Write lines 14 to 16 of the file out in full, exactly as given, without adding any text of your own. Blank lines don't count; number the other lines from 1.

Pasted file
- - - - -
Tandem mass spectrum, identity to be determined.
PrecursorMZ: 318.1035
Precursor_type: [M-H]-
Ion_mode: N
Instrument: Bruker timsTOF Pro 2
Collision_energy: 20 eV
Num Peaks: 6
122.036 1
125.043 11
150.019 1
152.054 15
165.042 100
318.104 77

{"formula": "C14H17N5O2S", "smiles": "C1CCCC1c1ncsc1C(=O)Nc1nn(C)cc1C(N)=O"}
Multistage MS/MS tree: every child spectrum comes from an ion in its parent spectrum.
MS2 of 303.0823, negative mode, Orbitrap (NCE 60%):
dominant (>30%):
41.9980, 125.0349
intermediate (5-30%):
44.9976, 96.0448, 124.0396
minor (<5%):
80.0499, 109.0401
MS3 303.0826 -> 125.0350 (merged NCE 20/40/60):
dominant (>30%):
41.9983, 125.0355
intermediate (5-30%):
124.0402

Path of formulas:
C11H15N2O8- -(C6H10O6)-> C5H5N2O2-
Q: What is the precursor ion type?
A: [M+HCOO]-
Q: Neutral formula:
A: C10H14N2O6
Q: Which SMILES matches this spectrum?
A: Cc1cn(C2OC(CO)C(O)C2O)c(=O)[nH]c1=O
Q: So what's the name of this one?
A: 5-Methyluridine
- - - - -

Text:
{"formula": "C14H17N5O2S", "smiles": "C1CCCC1c1ncsc1C(=O)Nc1nn(C)cc1C(N)=O"}
Multistage MS/MS tree: every child spectrum comes from an ion in its parent spectrum.
MS2 of 303.0823, negative mode, Orbitrap (NCE 60%):